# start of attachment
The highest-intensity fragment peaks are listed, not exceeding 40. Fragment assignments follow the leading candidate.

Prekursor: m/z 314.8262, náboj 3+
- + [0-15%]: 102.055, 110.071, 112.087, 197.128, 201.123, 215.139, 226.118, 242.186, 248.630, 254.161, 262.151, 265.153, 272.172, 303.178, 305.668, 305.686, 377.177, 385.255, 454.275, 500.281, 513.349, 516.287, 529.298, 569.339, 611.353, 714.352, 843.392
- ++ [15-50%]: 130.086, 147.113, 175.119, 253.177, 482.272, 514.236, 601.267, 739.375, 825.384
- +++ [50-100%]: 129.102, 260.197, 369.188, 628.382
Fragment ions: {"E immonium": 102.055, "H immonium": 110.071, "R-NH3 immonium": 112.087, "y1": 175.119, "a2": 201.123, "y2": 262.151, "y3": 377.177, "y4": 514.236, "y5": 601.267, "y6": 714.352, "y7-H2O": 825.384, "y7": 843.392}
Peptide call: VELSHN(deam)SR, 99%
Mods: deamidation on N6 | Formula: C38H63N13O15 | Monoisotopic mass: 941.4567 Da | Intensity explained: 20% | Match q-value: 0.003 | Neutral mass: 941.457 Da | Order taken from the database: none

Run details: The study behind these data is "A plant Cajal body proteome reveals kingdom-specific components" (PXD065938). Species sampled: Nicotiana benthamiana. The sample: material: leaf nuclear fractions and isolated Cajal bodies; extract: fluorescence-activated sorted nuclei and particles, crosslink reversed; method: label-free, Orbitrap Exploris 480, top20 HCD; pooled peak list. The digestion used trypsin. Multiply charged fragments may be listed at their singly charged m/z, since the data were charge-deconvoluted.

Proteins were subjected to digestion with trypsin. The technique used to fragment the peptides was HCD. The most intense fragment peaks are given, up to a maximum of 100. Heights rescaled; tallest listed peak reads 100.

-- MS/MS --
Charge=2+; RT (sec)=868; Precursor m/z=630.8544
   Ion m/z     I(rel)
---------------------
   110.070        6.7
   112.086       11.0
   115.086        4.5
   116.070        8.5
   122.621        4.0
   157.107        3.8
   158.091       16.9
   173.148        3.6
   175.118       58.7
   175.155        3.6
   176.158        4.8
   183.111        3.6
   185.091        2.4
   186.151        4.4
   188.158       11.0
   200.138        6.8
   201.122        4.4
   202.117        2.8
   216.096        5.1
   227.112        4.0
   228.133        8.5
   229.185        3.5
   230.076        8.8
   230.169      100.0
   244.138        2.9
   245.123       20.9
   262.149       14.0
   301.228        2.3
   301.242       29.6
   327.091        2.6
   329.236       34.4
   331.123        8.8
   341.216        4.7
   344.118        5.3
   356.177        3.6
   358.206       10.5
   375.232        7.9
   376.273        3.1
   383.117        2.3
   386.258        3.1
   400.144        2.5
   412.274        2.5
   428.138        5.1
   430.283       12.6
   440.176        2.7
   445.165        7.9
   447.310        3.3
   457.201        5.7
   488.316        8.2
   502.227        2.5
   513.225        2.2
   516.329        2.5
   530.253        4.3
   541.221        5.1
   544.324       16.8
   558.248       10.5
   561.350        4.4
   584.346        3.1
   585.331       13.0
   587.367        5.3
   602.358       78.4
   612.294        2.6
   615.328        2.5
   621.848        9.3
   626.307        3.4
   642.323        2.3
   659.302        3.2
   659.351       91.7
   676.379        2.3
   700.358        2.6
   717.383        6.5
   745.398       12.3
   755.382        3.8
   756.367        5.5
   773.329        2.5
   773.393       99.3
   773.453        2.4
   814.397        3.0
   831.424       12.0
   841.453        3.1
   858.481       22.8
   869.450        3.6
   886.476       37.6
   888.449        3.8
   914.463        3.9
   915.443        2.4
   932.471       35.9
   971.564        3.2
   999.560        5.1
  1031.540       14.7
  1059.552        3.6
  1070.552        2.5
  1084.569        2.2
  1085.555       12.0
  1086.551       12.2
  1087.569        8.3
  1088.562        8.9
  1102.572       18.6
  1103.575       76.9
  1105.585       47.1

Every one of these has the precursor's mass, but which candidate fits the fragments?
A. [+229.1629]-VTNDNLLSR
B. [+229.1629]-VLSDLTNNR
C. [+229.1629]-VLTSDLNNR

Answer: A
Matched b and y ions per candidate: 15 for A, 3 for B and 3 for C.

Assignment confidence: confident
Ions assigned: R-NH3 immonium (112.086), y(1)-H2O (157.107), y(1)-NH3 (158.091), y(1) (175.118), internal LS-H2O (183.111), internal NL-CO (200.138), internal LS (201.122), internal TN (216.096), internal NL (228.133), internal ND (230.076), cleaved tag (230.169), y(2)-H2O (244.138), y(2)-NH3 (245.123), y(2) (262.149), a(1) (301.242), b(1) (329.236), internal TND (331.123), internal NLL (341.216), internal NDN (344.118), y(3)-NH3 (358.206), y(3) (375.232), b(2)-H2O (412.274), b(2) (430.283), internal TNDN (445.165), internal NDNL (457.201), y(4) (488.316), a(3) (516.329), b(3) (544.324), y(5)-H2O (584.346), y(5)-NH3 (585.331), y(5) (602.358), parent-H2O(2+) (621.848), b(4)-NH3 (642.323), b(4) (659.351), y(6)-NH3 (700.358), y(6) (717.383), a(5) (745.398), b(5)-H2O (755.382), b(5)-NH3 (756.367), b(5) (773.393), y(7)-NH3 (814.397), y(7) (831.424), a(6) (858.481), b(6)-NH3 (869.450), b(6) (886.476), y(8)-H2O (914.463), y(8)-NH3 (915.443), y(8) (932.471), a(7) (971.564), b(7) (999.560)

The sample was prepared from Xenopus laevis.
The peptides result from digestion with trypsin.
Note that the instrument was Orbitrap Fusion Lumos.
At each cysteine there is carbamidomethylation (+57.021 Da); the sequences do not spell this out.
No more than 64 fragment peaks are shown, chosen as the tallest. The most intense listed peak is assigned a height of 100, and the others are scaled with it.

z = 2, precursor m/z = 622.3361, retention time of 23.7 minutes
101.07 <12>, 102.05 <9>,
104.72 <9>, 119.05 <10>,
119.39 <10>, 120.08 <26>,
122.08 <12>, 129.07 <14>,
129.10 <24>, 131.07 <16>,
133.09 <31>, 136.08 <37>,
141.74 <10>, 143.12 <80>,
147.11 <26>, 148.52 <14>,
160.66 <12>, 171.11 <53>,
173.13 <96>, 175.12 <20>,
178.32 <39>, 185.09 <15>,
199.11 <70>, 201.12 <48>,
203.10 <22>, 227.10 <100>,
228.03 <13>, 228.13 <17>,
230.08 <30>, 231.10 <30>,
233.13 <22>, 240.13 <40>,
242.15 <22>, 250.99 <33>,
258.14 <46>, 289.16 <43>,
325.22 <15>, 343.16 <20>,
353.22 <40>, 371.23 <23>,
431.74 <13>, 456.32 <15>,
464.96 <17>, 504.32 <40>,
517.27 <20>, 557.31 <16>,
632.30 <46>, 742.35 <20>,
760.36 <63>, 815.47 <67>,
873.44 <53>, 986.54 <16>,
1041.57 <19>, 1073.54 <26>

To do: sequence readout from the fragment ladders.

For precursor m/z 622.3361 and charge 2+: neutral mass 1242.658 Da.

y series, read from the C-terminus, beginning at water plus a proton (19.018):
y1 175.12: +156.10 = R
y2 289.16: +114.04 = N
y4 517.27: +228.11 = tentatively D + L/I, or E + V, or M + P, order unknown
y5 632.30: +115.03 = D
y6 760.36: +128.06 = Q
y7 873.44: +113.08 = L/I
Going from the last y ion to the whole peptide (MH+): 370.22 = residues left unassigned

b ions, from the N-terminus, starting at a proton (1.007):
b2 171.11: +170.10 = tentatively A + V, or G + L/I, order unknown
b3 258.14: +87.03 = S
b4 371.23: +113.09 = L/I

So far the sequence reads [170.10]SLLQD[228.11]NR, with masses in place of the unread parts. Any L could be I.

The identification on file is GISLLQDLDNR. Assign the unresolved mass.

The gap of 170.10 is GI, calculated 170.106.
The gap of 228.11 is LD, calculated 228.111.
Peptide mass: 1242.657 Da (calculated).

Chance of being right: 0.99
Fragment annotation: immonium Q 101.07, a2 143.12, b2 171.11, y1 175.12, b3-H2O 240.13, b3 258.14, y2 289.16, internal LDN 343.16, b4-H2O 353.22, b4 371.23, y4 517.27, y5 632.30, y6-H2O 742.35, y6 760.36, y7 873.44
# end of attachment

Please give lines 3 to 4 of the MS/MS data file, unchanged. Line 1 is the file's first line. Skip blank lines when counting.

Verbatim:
- + [0-15%]: 102.055, 110.071, 112.087, 197.128, 201.123, 215.139, 226.118, 242.186, 248.630, 254.161, 262.151, 265.153, 272.172, 303.178, 305.668, 305.686, 377.177, 385.255, 454.275, 500.281, 513.349, 516.287, 529.298, 569.339, 611.353, 714.352, 843.392
- ++ [15-50%]: 130.086, 147.113, 175.119, 253.177, 482.272, 514.236, 601.267, 739.375, 825.384